This post is a fond goodbye to my bur oak branch.
I photographed its dormant buds last February and marveled at its brand-new bulging buds in April and its robust growth in June. I witnessed the aftermath of insects feasting on its leaves in September and the surprise appearance of an egg case in October.
And now it’s February again. A few weeks ago, half the egg case had already fallen off (the lowest bump on the left is all that remains):
Here’s how the egg case looked last October:
This winter there is no evidence of the moths that laid the eggs, of course, but another consumer of oak products sat hunkered down in the tree’s upper branches.
Even though I plan to pick another plant to follow through the seasons, I might not be able to stop checking in on this oak tree. I’ll want to know if the rest of that egg case falls off and if the U decides to prune my low-hanging branch.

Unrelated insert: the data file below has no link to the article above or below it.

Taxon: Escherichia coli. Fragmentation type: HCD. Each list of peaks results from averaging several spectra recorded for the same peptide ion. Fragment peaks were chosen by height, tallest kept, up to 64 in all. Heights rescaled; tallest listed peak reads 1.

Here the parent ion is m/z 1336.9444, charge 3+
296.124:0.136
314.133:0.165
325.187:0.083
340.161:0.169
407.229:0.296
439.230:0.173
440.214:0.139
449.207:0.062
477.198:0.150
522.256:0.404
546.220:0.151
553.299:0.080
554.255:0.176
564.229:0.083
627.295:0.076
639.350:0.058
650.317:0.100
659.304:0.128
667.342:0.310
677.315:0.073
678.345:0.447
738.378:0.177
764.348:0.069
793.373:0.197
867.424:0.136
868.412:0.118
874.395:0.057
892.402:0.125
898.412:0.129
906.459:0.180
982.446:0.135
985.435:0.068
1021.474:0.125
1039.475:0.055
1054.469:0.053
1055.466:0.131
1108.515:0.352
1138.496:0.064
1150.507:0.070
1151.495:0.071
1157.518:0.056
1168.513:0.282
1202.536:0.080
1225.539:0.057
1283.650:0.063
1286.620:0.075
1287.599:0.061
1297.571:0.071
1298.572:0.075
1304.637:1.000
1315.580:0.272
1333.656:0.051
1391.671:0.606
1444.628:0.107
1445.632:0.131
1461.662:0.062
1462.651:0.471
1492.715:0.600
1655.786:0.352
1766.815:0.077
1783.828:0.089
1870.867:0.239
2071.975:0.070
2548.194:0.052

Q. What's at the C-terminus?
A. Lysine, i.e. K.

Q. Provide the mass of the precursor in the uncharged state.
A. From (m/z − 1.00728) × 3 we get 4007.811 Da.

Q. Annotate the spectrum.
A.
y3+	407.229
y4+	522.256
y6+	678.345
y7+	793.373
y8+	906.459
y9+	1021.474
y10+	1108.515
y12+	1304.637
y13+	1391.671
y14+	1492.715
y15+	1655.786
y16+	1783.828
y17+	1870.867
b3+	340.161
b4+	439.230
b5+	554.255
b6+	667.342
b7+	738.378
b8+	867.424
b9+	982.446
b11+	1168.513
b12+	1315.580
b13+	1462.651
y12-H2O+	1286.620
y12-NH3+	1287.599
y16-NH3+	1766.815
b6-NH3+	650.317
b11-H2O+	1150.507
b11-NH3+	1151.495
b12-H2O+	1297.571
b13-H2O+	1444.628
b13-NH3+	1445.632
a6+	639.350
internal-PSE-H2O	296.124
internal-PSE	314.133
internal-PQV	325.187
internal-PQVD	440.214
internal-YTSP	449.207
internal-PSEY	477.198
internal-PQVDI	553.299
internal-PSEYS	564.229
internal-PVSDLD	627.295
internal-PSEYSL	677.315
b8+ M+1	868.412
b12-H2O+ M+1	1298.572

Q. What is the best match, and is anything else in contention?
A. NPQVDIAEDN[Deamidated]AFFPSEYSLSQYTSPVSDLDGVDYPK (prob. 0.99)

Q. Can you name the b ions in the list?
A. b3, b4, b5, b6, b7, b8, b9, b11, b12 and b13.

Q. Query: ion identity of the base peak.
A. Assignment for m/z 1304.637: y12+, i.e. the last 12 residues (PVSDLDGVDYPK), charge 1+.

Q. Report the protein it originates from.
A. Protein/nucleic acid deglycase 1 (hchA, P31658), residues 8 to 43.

It’s clearly hard to say goodbye, and in a broader sense, I might not have to. Bur oaks are tolerant of, or resistant to, all sorts of invaders and hardships: drought, heat, cold, poor soil, insects, fire. They have deep, wide-spreading roots, and just look at that bark — it’s like armor.
Some of Minnesota’s tree kings — spruces, birches, white pines — might be deposed as the climate warms up. But bur oak — quercus macrocarpa — is expected to do well.
As for this particular tree? Spanish language students no longer file past it to attend class in Eddy Hall. It has outlasted a lot — the squirrel that planted it, the human culture that surrounded it as a seedling, countless dry spells and blizzards, and it will almost certainly outlast me.
Here’s a humble haiku triptych for this durable old tree:
no shaving cream today